Salt Reduction Goal
A recent survey by WASH found that a third of respondents felt that the World Health Organization could do more to encourage countries to lower salt intakes. However, the majority of respondents felt that their country’s government should take primary responsibility. “Although recent Health Canada data has documented some progress in the reduction of sodium in prepackaged foods, Canadian bread products surveyed here demonstrate that more work is needed to meet recommended levels,” says Professor Mary L’Abbe at the University of Toronto.
“This survey clearly demonstrates the progress still to be made to lower salt intake by 30 percent by 2025, in line with WHO recommendations,” added Mhairi Brown, Nutritionist at WASH. “Bread is an essential staple food in many countries but is still a key source of salt in our diets due to the frequency with which we eat bread. Globally we must do more to reduce salt intake, and a simple way to do this is to lower salt in our staple foods.”
“Eating too much salt puts up our blood pressure, the major cause of strokes, heart attacks and heart failure, the leading cause of death and disability worldwide,” added Graham MacGregor, Professor of Cardiology at Queen Mary, University of London, and WASH Chairman. “Reducing salt intake around the world would save millions of lives each year and all countries should be working towards reducing salt intake by 30 percent by 2025. Our survey has shown that many bread manufacturers internationally are still adding huge and unnecessary amounts of salt to their products. Governments must act now and reinvigorate salt reduction work in the food industry.”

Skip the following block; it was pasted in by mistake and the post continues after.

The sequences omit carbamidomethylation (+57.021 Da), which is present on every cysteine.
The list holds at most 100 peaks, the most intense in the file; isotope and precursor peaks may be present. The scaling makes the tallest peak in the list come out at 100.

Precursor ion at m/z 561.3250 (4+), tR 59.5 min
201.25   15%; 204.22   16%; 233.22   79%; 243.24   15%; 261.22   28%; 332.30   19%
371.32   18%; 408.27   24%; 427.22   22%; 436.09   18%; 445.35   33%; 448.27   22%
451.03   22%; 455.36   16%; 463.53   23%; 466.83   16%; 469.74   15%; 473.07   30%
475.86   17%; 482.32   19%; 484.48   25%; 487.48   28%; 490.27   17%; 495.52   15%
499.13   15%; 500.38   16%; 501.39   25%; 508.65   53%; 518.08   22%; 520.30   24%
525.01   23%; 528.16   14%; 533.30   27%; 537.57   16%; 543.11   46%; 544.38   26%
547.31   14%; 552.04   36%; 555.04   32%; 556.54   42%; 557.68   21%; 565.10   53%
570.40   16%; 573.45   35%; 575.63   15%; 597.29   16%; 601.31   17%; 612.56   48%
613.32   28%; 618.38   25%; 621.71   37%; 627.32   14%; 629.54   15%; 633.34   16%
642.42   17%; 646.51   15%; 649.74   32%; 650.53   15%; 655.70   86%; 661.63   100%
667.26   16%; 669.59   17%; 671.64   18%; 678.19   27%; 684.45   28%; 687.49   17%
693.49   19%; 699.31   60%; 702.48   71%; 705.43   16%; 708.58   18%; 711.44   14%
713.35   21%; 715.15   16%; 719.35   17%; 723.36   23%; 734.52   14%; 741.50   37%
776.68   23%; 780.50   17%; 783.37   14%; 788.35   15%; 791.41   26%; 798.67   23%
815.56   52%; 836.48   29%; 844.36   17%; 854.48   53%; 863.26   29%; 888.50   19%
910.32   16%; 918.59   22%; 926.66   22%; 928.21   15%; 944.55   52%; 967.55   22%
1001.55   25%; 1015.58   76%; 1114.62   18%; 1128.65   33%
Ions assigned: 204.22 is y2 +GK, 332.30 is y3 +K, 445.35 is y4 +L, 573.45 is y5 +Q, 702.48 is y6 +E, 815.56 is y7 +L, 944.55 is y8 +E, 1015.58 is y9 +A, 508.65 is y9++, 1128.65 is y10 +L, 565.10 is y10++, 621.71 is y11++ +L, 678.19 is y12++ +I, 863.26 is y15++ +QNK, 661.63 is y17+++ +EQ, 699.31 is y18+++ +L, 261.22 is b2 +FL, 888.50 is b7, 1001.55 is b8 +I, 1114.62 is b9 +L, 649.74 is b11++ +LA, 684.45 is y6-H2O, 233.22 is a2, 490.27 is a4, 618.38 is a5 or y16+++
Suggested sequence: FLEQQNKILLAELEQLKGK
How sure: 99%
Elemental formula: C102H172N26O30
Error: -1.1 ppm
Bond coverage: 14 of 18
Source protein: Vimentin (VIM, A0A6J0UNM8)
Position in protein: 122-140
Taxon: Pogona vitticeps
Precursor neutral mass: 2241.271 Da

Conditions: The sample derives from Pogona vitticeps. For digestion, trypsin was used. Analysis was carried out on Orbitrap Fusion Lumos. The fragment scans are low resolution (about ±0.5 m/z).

Limiting Your Salt Intake
Sodium intake also continues to be a major issue for many Americans. While the American Heart Association recommends an ideal limit of no more than 1,500 milligrams per day for most adults, recent findings showed that from 2013 to 2014 the average daily U.S. sodium intake was 3,409 milligrams excluding salt added at the table. These findings from the Morbidity and Mortality Weekly Report by the Centers for Disease Control and Prevention showed breads were the top source, comprising six percent of sodium consumed. This was followed by pizza, sandwiches, cold cuts and cured meats, soup, and rice. The most important thing consumers can do to ensure they are not overdoing on salt is to check food labels.
The AHA recommends no more than 2,300 milligrams a day, and an ideal limit of 1,500 milligrams for most adults. “Most items you buy at the grocery have a food label that will tell you exactly how much sodium is in that product,” says Anna Threadcraft, RDN, and Director of Employee Wellness at the University of Alabama at Birmingham . “The recommended daily sodium intake is 2300 milligrams or less, which may seem like a lot, but that’s really the equivalent of a teaspoon. It is very easy to overconsume without realizing it.” Most Americans consume their recommended sodium intake already through the foods they eat day to day, and when people add more salt for flavor, that pushes them over the limit.
Because the average American’s sodium intake is so excessive, even cutting back to no more than 2,400 milligrams a day will significantly improve blood pressure and heart health. “I encourage people to taste their food before salting to see if food actually needs it to ensure they’re not salting simply out of habit,” she said.
Read The Labels
Americans get most of their daily sodium – more than 75 percent – from processed and restaurant foods. Sodium is already in processed and restaurant foods when purchased, which makes it difficult to reduce daily sodium intake. “I think the first and most important thing people can do is to read the labels on the products they buy,” Threadcraft continued. “Pre-packaged foods definitely have their place, but they should be chosen carefully.”